“They’re stunted little men who live in those hills,” he said, pointing to the houses across the street. “They’re tiny, like elves, but these bastards have sharp teeth. And their claws! Goddamn, they’re monstrous beasts!”
Calista Glazier winced as she listened to her father describe the little men he claimed he saw outside the window a few hours earlier when she was still asleep on the couch in the living room.
“Are you sure it wasn’t a dream, Daddy? I’ve never seen anything like that.”
Steadfast Glazier glared at his daughter. “Hell no, it wasn’t a dream! I don’t sleep no more. Stay awake sunrise to sunrise so’s no time to dream. And t’weren’t the first time I seen ’em. They come out around two in the morning. I see ’em under the street light when they come outta their caves, swarming like bats, there’s so many of ’em.”
Calista couldn’t believe what she was hearing come from her father’s lips.
“How can you tell they have sharp teeth and claws, Daddy? Seems like it would be pretty dim, even with the street light.”
“I know what I see! And, besides, a couple nights ago I seen what they did to some stray cats and dogs. Sliced ’em and diced ’em with their claws and bit through ’em with those teeth like they’re bitin’ though butter. And then they licked up the spilt blood like they was lappin’ up milk.”
As Calista listened to her father talk, she knew something dreadful was wrong. His grammar, his pronunciation, even the pitch of his voice did not belong to the father she knew. Steadfast Glazier was an educated man. He had been a senior executive with a major national insurance company. He did not speak like an uneducated hillbilly, nor would he conjure demonic dwarfs who ate neighborhood pets.
The day before, Calista Glazier drove from Denison, Texas to her father’s home in Struggles, Arkansas, at the behest of her sister, Sugar Sharkle. Sugar was closer in distance to their father, but she always turned to her older sister in matters too troublesome to face on her own, and this was one such matter. Calista arrived in time to prepare dinner for the two of them. Pork chops, creamed corn from a can, and spinach from the freezer.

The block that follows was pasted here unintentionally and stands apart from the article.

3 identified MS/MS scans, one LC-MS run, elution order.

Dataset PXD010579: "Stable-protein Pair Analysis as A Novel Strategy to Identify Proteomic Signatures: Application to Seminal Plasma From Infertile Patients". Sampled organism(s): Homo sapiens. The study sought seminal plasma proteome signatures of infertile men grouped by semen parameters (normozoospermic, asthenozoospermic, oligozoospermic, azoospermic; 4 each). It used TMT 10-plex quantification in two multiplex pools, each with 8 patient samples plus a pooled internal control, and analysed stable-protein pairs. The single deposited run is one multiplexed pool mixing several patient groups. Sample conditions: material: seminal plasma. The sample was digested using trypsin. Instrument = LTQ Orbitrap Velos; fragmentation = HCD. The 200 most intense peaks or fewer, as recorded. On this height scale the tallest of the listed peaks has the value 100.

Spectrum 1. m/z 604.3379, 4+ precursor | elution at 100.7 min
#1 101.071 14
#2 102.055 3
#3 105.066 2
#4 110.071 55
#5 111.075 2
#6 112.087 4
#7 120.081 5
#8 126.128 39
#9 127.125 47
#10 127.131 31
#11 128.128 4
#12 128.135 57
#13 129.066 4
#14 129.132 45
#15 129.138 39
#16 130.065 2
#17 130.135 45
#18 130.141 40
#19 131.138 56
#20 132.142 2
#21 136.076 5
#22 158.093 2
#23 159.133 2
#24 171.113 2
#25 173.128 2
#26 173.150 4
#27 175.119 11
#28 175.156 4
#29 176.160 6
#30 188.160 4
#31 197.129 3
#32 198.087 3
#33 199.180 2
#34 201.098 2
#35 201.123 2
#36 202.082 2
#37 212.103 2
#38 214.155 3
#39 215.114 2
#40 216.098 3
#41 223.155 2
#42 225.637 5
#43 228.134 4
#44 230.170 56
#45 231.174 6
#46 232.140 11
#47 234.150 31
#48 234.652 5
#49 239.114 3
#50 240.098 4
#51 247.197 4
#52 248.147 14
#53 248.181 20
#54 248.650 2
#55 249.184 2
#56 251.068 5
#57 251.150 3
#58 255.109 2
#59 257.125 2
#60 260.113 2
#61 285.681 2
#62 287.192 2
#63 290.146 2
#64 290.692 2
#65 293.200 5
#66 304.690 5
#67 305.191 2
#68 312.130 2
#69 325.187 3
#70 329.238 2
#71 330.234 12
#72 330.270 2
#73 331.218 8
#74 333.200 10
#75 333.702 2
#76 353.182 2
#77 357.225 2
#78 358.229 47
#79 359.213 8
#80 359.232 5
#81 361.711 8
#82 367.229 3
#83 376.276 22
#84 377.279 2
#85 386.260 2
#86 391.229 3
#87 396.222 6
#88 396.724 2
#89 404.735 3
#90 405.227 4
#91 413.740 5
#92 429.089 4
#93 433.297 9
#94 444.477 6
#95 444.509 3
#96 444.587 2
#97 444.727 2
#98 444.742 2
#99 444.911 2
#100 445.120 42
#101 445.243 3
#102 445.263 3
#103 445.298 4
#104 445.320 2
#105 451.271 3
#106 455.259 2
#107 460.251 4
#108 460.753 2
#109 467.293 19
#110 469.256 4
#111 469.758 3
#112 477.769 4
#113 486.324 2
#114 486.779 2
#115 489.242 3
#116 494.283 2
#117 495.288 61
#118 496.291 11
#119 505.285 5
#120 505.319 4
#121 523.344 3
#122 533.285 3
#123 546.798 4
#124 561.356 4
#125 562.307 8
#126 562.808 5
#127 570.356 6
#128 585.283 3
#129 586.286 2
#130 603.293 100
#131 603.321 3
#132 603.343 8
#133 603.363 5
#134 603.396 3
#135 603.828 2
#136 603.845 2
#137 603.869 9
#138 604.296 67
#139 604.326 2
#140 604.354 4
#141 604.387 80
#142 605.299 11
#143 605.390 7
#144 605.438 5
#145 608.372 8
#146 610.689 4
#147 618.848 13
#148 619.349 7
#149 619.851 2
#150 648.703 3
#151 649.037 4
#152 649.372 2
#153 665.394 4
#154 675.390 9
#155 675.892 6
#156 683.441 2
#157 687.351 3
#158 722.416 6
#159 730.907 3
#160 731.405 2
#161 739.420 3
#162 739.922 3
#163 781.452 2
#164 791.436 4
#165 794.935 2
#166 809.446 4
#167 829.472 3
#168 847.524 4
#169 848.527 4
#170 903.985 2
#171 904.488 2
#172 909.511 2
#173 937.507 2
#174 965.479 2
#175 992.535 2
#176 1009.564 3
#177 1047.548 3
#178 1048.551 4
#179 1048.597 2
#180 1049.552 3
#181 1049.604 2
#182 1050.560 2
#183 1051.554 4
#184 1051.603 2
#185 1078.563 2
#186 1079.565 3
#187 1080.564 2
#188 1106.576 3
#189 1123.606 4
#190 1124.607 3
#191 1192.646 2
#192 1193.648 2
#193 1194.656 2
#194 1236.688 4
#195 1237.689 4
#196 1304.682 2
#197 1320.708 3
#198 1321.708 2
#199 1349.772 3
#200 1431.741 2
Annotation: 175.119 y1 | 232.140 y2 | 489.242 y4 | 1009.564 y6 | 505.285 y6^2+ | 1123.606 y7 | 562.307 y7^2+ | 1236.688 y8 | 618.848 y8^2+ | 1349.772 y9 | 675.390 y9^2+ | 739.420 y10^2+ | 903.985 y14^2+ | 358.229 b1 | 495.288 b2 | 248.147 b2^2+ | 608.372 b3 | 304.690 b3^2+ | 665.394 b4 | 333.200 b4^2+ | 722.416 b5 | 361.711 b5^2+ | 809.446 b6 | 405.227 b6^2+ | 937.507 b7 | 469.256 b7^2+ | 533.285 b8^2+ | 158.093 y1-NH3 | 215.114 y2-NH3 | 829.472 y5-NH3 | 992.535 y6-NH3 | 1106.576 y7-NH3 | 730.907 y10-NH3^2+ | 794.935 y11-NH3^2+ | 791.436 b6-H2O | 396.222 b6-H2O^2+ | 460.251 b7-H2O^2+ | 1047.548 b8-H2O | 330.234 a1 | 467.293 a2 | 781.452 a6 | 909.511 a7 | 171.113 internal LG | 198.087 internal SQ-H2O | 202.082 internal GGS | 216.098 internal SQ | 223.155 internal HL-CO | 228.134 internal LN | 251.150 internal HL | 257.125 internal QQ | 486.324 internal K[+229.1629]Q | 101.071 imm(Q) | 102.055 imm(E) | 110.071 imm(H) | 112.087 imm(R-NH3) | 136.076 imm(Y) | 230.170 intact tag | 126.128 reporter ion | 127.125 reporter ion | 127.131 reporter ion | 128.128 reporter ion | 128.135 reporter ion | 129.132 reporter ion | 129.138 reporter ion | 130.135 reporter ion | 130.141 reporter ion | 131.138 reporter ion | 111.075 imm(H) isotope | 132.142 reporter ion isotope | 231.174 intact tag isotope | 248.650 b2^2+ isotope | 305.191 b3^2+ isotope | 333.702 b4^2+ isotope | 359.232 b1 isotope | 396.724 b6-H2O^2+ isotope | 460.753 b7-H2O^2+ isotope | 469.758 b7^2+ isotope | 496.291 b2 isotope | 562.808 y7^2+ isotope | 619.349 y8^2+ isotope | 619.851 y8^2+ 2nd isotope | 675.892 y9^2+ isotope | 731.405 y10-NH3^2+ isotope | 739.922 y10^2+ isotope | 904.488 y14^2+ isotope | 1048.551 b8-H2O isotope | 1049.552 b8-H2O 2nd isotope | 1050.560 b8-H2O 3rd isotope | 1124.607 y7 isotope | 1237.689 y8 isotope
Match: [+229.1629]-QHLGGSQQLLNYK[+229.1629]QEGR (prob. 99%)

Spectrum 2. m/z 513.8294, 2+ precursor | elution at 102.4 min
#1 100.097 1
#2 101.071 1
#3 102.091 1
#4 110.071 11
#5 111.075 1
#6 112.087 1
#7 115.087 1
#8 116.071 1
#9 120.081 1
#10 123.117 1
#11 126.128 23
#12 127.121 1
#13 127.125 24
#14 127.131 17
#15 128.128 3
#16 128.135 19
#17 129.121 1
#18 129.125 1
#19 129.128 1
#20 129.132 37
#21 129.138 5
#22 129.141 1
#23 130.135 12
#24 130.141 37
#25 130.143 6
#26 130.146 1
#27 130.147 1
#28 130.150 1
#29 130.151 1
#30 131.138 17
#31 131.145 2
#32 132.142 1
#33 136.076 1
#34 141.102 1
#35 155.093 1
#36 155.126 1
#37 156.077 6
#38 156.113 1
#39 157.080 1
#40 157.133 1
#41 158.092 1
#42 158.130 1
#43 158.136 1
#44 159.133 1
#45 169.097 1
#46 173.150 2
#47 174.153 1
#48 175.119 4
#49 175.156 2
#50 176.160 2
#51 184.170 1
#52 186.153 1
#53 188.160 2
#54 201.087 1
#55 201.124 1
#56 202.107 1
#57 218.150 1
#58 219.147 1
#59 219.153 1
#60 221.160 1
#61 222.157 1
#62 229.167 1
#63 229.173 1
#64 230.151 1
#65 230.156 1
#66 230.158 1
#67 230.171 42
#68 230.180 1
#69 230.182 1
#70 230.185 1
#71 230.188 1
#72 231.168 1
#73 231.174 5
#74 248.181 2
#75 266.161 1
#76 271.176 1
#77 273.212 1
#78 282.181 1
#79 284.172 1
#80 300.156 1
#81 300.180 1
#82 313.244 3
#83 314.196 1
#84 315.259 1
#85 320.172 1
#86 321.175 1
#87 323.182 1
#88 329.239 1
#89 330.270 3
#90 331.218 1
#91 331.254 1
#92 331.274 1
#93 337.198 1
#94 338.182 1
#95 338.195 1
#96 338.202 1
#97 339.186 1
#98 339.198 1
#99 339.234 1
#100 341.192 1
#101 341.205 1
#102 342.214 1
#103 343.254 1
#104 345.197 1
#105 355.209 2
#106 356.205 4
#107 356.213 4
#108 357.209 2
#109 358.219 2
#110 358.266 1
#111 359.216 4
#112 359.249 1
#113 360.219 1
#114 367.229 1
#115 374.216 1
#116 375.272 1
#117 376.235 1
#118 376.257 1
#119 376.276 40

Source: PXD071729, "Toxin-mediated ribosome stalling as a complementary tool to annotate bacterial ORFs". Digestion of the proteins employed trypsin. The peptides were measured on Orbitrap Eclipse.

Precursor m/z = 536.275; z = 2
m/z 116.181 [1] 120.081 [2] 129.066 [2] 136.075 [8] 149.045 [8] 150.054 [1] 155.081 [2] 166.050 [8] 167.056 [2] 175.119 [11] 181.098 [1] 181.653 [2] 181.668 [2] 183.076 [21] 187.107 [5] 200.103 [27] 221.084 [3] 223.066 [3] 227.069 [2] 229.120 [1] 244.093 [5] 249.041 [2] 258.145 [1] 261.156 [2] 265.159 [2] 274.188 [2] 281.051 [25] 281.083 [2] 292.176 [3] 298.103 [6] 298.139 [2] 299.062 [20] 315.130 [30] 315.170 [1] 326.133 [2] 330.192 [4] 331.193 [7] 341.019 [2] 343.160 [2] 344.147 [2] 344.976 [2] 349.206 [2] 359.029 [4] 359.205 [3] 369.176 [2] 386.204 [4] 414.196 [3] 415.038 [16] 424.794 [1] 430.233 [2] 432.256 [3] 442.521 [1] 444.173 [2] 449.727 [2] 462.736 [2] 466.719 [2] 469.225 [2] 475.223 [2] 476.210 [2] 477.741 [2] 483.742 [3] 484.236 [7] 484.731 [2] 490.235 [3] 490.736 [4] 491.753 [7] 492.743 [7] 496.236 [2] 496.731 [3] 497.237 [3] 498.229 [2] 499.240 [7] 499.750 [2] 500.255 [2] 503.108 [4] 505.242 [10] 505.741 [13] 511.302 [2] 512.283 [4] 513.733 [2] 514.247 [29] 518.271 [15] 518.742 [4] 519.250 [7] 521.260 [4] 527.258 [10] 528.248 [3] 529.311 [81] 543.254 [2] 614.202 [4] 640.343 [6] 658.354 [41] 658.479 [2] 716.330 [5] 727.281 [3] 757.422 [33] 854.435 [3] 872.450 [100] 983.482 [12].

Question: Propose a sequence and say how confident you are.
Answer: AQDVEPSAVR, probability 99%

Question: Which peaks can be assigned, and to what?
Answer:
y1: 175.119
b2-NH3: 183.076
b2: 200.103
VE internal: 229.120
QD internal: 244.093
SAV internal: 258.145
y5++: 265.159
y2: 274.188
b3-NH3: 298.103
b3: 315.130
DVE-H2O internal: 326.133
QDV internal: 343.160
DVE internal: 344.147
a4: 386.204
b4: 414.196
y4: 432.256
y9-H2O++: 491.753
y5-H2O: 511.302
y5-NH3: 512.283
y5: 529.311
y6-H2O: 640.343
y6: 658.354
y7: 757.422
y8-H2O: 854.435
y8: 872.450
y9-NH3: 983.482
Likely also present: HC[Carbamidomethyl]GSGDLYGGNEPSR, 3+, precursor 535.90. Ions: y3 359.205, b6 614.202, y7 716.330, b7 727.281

Calista noticed nothing unusual about her father’s behavior that evening. The conversation was casual and unhurried.
“So, honey, tell me how the candle business is doing.”
“It’s humming along, Daddy, and growing fast, but not too fast. I think shutting down the brick and mortar store was the best decision I’ve made since I started the business. Sales for the online store are triple what I was doing at the shop and I don’t have to worry about paying attention to people who are just window shopping. Scented candles and soaps sell best. I spend every other day making the soap and candles. When I’m not making them, I’m shipping orders. And I take Saturday’s off. And when I feel overwhelmed, I just take a day off, a day trip like this one to see you.”
“That’s good. You need to give yourself time to relax. How many hours a day do you spent working?”
Calista cocked her head smiled at her father. “Don’t worry, Daddy, I’m not overdoing it. I hardly ever work more than eight or ten hours.”
“I have to worry. You got your work ethic from your mother and me. And we spent too damn much time working and not enough with you and Sugar.”
“Oh, Daddy, you spent plenty of time with us. We turned out just fine, didn’t we?”
“Well, you turned out fine. But Sugar married Leroy.” His face hardened as he mentioned Leroy’s name.
Calista’s smile morphed into an expression of concern.
“Aw, Daddy, Leroy’s not a bad guy. He’s just not as sharp as you are. You wanted Sugar to marry a doctor or a lawyer.”
“A doctor, maybe. But not a lawyer! I have my principles!” Steadfast’s smile returned.
And so the evening went. During three hours of conversation, Calista neither saw nor heard anything of concern in her father’s behavior. She wondered whether her sister had exaggerated about their father’s “trips to the loony bin,” as Sugar called them.
When Calista witnessed her father’s bizarre behavior the next morning, though, she knew Sugar had reason to be concerned.
“Daddy, when did you start seeing these men?”
Steadfast Glazier’s gaze dropped to the floor, then back to Calista. “What? What men?”
“You were just saying…” Calista stopped as she noticed the blazing coals of anger in his eyes had turned soft and quizzical, the anger in his face melted into confusion.
“Oh, never mind, Daddy. Are you ready for breakfast?”
“Just coffee for me, honey. But the fridge is stocked for a breakfast banquet. I have bacon, eggs, frozen hash browns, sausage…”
Steadfast Glazier’s daughter interrupted. “No, I’m good with just coffee, too.”
Calista knew she had to do something, but she didn’t know what.
[Yes, there should be more. I know that. Of course I know that. What, do you think I’m stupid? I just get bored with this. I want to do a pancreas transplant on an unsuspecting presidential candidate, instead. Or, maybe, I could perform cataract surgery on myself in front of a steamy mirror.]
It’s your trademark, JS. The tease and deny. You get us all excited and engaged, eagerly waiting for the next move, then come to a dead stop.
You are evil, sir.
Mary Lou, if you’ll drink with me, I’ll finish it. 😉
Have a blast of Makers Mark and finish the damned thing. Do you enjoy keeping us hanging?
Maybe I’ll finish it, Joyce. Maybe.
You should have finished the story! Now I will always wonder……